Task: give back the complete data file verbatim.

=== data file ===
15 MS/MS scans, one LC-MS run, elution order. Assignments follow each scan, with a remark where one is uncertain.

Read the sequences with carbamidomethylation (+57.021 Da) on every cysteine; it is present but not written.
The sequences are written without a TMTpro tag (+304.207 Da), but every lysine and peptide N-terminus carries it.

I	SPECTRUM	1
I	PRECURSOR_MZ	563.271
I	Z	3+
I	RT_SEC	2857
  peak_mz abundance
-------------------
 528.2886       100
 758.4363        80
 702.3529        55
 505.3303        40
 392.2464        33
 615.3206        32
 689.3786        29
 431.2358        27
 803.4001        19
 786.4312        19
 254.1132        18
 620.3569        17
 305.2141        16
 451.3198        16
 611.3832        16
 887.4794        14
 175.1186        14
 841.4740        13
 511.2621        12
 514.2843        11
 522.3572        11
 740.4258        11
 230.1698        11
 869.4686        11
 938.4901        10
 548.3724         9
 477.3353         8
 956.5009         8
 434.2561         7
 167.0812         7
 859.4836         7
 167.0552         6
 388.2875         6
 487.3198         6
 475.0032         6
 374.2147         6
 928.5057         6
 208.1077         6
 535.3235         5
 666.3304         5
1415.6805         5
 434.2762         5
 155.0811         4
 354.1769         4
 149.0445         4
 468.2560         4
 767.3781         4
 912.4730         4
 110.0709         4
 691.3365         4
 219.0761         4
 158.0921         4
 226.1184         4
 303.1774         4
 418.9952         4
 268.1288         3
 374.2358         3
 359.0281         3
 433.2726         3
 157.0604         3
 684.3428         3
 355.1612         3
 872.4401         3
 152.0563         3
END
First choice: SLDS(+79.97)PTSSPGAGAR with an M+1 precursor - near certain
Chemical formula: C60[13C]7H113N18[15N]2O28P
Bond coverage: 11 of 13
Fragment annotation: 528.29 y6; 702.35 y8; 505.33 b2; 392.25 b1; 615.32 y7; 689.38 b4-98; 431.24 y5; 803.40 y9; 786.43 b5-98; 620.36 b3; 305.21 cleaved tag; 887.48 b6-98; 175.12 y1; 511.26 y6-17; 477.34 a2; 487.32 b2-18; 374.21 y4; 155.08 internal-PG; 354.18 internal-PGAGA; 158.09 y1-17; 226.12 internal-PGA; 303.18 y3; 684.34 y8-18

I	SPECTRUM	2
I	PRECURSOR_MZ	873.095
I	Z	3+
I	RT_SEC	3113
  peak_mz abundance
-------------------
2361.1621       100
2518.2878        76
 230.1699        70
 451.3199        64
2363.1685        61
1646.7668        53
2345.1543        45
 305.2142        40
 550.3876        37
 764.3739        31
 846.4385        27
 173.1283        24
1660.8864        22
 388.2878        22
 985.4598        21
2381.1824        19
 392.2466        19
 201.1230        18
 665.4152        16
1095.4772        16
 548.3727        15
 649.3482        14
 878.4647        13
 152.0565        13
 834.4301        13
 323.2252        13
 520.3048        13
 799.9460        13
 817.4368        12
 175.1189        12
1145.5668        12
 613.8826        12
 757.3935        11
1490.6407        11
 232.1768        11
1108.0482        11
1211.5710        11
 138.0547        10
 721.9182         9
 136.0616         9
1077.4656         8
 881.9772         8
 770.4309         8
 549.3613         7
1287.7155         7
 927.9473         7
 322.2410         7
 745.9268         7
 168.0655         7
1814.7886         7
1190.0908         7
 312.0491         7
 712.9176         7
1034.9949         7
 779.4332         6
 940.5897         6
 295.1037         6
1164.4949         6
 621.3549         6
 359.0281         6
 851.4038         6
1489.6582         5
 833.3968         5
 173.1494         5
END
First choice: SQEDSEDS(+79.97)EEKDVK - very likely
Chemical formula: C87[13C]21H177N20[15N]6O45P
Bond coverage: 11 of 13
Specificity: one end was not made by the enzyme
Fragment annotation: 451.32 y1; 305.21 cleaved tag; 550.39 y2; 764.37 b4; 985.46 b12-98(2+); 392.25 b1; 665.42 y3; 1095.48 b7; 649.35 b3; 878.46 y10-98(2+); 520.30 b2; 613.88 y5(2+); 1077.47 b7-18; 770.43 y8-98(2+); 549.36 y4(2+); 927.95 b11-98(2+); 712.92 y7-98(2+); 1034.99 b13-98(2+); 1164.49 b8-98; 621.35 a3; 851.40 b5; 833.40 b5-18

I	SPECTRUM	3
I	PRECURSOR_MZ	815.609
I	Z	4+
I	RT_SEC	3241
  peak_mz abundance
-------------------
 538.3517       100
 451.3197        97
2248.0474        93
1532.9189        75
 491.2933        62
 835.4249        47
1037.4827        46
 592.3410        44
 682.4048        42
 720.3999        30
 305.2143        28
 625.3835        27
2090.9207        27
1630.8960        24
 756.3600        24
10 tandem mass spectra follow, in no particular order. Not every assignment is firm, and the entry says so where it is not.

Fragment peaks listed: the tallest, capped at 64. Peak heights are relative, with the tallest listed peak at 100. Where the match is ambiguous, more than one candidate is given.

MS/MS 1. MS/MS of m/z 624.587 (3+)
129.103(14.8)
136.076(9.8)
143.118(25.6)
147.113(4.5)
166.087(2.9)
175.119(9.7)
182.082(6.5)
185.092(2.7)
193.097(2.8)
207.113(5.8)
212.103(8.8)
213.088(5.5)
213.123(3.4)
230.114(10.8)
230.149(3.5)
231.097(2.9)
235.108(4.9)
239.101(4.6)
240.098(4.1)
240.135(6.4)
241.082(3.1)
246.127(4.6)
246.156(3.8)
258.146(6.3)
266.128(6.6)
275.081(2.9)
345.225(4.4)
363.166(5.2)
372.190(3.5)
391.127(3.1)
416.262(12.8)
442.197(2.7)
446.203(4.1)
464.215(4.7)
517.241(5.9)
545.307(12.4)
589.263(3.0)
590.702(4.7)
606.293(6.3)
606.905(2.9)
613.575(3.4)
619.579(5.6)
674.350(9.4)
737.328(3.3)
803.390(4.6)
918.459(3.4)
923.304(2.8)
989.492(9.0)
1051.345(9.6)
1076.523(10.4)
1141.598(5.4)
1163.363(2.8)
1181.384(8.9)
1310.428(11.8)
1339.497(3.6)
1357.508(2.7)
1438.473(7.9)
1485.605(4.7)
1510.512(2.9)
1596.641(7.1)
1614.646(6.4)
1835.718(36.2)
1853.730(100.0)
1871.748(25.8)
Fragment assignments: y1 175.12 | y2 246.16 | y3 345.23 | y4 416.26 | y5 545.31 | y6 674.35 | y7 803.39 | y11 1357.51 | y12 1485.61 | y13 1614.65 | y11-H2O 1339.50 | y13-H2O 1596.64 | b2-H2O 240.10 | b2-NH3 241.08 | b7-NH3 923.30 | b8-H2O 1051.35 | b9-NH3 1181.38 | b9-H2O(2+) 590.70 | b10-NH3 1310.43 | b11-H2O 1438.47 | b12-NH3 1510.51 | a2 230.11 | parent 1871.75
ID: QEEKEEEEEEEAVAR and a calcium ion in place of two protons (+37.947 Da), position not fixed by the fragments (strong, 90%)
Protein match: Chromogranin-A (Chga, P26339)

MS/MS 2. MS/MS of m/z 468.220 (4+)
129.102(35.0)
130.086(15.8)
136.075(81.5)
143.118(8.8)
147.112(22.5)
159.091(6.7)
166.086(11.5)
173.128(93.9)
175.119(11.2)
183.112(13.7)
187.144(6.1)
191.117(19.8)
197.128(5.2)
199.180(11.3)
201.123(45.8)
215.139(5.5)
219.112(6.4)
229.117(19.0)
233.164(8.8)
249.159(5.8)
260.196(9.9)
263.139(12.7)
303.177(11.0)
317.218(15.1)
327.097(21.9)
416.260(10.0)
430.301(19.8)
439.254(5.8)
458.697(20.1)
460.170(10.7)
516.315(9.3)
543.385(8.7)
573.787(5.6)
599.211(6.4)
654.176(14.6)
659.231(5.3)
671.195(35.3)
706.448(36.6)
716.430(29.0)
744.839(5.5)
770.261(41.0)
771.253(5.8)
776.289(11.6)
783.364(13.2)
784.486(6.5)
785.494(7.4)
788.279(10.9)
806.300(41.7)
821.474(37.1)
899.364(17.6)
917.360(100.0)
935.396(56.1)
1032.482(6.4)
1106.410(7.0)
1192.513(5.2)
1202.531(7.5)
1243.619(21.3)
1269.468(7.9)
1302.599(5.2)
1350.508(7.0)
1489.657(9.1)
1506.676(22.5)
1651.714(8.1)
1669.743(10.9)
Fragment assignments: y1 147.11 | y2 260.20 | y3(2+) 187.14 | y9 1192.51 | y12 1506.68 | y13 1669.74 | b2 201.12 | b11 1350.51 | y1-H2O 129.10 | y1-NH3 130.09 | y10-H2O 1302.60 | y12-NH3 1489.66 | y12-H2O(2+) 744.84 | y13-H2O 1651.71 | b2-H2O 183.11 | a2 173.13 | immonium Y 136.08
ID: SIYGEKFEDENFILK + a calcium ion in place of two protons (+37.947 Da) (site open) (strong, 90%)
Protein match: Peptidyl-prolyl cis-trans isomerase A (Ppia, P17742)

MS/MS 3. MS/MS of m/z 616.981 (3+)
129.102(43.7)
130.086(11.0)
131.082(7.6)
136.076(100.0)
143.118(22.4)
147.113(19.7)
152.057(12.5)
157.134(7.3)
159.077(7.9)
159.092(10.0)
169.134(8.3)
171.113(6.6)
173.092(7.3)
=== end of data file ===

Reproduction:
15 MS/MS scans, one LC-MS run, elution order. Assignments follow each scan, with a remark where one is uncertain.

Read the sequences with carbamidomethylation (+57.021 Da) on every cysteine; it is present but not written.
The sequences are written without a TMTpro tag (+304.207 Da), but every lysine and peptide N-terminus carries it.

I	SPECTRUM	1
I	PRECURSOR_MZ	563.271
I	Z	3+
I	RT_SEC	2857
  peak_mz abundance
-------------------
 528.2886       100
 758.4363        80
 702.3529        55
 505.3303        40
 392.2464        33
 615.3206        32
 689.3786        29
 431.2358        27
 803.4001        19
 786.4312        19
 254.1132        18
 620.3569        17
 305.2141        16
 451.3198        16
 611.3832        16
 887.4794        14
 175.1186        14
 841.4740        13
 511.2621        12
 514.2843        11
 522.3572        11
 740.4258        11
 230.1698        11
 869.4686        11
 938.4901        10
 548.3724         9
 477.3353         8
 956.5009         8
 434.2561         7
 167.0812         7
 859.4836         7
 167.0552         6
 388.2875         6
 487.3198         6
 475.0032         6
 374.2147         6
 928.5057         6
 208.1077         6
 535.3235         5
 666.3304         5
1415.6805         5
 434.2762         5
 155.0811         4
 354.1769         4
 149.0445         4
 468.2560         4
 767.3781         4
 912.4730         4
 110.0709         4
 691.3365         4
 219.0761         4
 158.0921         4
 226.1184         4
 303.1774         4
 418.9952         4
 268.1288         3
 374.2358         3
 359.0281         3
 433.2726         3
 157.0604         3
 684.3428         3
 355.1612         3
 872.4401         3
 152.0563         3
END
First choice: SLDS(+79.97)PTSSPGAGAR with an M+1 precursor - near certain
Chemical formula: C60[13C]7H113N18[15N]2O28P
Bond coverage: 11 of 13
Fragment annotation: 528.29 y6; 702.35 y8; 505.33 b2; 392.25 b1; 615.32 y7; 689.38 b4-98; 431.24 y5; 803.40 y9; 786.43 b5-98; 620.36 b3; 305.21 cleaved tag; 887.48 b6-98; 175.12 y1; 511.26 y6-17; 477.34 a2; 487.32 b2-18; 374.21 y4; 155.08 internal-PG; 354.18 internal-PGAGA; 158.09 y1-17; 226.12 internal-PGA; 303.18 y3; 684.34 y8-18

I	SPECTRUM	2
I	PRECURSOR_MZ	873.095
I	Z	3+
I	RT_SEC	3113
  peak_mz abundance
-------------------
2361.1621       100
2518.2878        76
 230.1699        70
 451.3199        64
2363.1685        61
1646.7668        53
2345.1543        45
 305.2142        40
 550.3876        37
 764.3739        31
 846.4385        27
 173.1283        24
1660.8864        22
 388.2878        22
 985.4598        21
2381.1824        19
 392.2466        19
 201.1230        18
 665.4152        16
1095.4772        16
 548.3727        15
 649.3482        14
 878.4647        13
 152.0565        13
 834.4301        13
 323.2252        13
 520.3048        13
 799.9460        13
 817.4368        12
 175.1189        12
1145.5668        12
 613.8826        12
 757.3935        11
1490.6407        11
 232.1768        11
1108.0482        11
1211.5710        11
 138.0547        10
 721.9182         9
 136.0616         9
1077.4656         8
 881.9772         8
 770.4309         8
 549.3613         7
1287.7155         7
 927.9473         7
 322.2410         7
 745.9268         7
 168.0655         7
1814.7886         7
1190.0908         7
 312.0491         7
 712.9176         7
1034.9949         7
 779.4332         6
 940.5897         6
 295.1037         6
1164.4949         6
 621.3549         6
 359.0281         6
 851.4038         6
1489.6582         5
 833.3968         5
 173.1494         5
END
First choice: SQEDSEDS(+79.97)EEKDVK - very likely
Chemical formula: C87[13C]21H177N20[15N]6O45P
Bond coverage: 11 of 13
Specificity: one end was not made by the enzyme
Fragment annotation: 451.32 y1; 305.21 cleaved tag; 550.39 y2; 764.37 b4; 985.46 b12-98(2+); 392.25 b1; 665.42 y3; 1095.48 b7; 649.35 b3; 878.46 y10-98(2+); 520.30 b2; 613.88 y5(2+); 1077.47 b7-18; 770.43 y8-98(2+); 549.36 y4(2+); 927.95 b11-98(2+); 712.92 y7-98(2+); 1034.99 b13-98(2+); 1164.49 b8-98; 621.35 a3; 851.40 b5; 833.40 b5-18

I	SPECTRUM	3
I	PRECURSOR_MZ	815.609
I	Z	4+
I	RT_SEC	3241
  peak_mz abundance
-------------------
 538.3517       100
 451.3197        97
2248.0474        93
1532.9189        75
 491.2933        62
 835.4249        47
1037.4827        46
 592.3410        44
 682.4048        42
 720.3999        30
 305.2143        28
 625.3835        27
2090.9207        27
1630.8960        24
 756.3600        24
10 tandem mass spectra follow, in no particular order. Not every assignment is firm, and the entry says so where it is not.

Fragment peaks listed: the tallest, capped at 64. Peak heights are relative, with the tallest listed peak at 100. Where the match is ambiguous, more than one candidate is given.

MS/MS 1. MS/MS of m/z 624.587 (3+)
129.103(14.8)
136.076(9.8)
143.118(25.6)
147.113(4.5)
166.087(2.9)
175.119(9.7)
182.082(6.5)
185.092(2.7)
193.097(2.8)
207.113(5.8)
212.103(8.8)
213.088(5.5)
213.123(3.4)
230.114(10.8)
230.149(3.5)
231.097(2.9)
235.108(4.9)
239.101(4.6)
240.098(4.1)
240.135(6.4)
241.082(3.1)
246.127(4.6)
246.156(3.8)
258.146(6.3)
266.128(6.6)
275.081(2.9)
345.225(4.4)
363.166(5.2)
372.190(3.5)
391.127(3.1)
416.262(12.8)
442.197(2.7)
446.203(4.1)
464.215(4.7)
517.241(5.9)
545.307(12.4)
589.263(3.0)
590.702(4.7)
606.293(6.3)
606.905(2.9)
613.575(3.4)
619.579(5.6)
674.350(9.4)
737.328(3.3)
803.390(4.6)
918.459(3.4)
923.304(2.8)
989.492(9.0)
1051.345(9.6)
1076.523(10.4)
1141.598(5.4)
1163.363(2.8)
1181.384(8.9)
1310.428(11.8)
1339.497(3.6)
1357.508(2.7)
1438.473(7.9)
1485.605(4.7)
1510.512(2.9)
1596.641(7.1)
1614.646(6.4)
1835.718(36.2)
1853.730(100.0)
1871.748(25.8)
Fragment assignments: y1 175.12 | y2 246.16 | y3 345.23 | y4 416.26 | y5 545.31 | y6 674.35 | y7 803.39 | y11 1357.51 | y12 1485.61 | y13 1614.65 | y11-H2O 1339.50 | y13-H2O 1596.64 | b2-H2O 240.10 | b2-NH3 241.08 | b7-NH3 923.30 | b8-H2O 1051.35 | b9-NH3 1181.38 | b9-H2O(2+) 590.70 | b10-NH3 1310.43 | b11-H2O 1438.47 | b12-NH3 1510.51 | a2 230.11 | parent 1871.75
ID: QEEKEEEEEEEAVAR and a calcium ion in place of two protons (+37.947 Da), position not fixed by the fragments (strong, 90%)
Protein match: Chromogranin-A (Chga, P26339)

MS/MS 2. MS/MS of m/z 468.220 (4+)
129.102(35.0)
130.086(15.8)
136.075(81.5)
143.118(8.8)
147.112(22.5)
159.091(6.7)
166.086(11.5)
173.128(93.9)
175.119(11.2)
183.112(13.7)
187.144(6.1)
191.117(19.8)
197.128(5.2)
199.180(11.3)
201.123(45.8)
215.139(5.5)
219.112(6.4)
229.117(19.0)
233.164(8.8)
249.159(5.8)
260.196(9.9)
263.139(12.7)
303.177(11.0)
317.218(15.1)
327.097(21.9)
416.260(10.0)
430.301(19.8)
439.254(5.8)
458.697(20.1)
460.170(10.7)
516.315(9.3)
543.385(8.7)
573.787(5.6)
599.211(6.4)
654.176(14.6)
659.231(5.3)
671.195(35.3)
706.448(36.6)
716.430(29.0)
744.839(5.5)
770.261(41.0)
771.253(5.8)
776.289(11.6)
783.364(13.2)
784.486(6.5)
785.494(7.4)
788.279(10.9)
806.300(41.7)
821.474(37.1)
899.364(17.6)
917.360(100.0)
935.396(56.1)
1032.482(6.4)
1106.410(7.0)
1192.513(5.2)
1202.531(7.5)
1243.619(21.3)
1269.468(7.9)
1302.599(5.2)
1350.508(7.0)
1489.657(9.1)
1506.676(22.5)
1651.714(8.1)
1669.743(10.9)
Fragment assignments: y1 147.11 | y2 260.20 | y3(2+) 187.14 | y9 1192.51 | y12 1506.68 | y13 1669.74 | b2 201.12 | b11 1350.51 | y1-H2O 129.10 | y1-NH3 130.09 | y10-H2O 1302.60 | y12-NH3 1489.66 | y12-H2O(2+) 744.84 | y13-H2O 1651.71 | b2-H2O 183.11 | a2 173.13 | immonium Y 136.08
ID: SIYGEKFEDENFILK + a calcium ion in place of two protons (+37.947 Da) (site open) (strong, 90%)
Protein match: Peptidyl-prolyl cis-trans isomerase A (Ppia, P17742)

MS/MS 3. MS/MS of m/z 616.981 (3+)
129.102(43.7)
130.086(11.0)
131.082(7.6)
136.076(100.0)
143.118(22.4)
147.113(19.7)
152.057(12.5)
157.134(7.3)
159.077(7.9)
159.092(10.0)
169.134(8.3)
171.113(6.6)
173.092(7.3)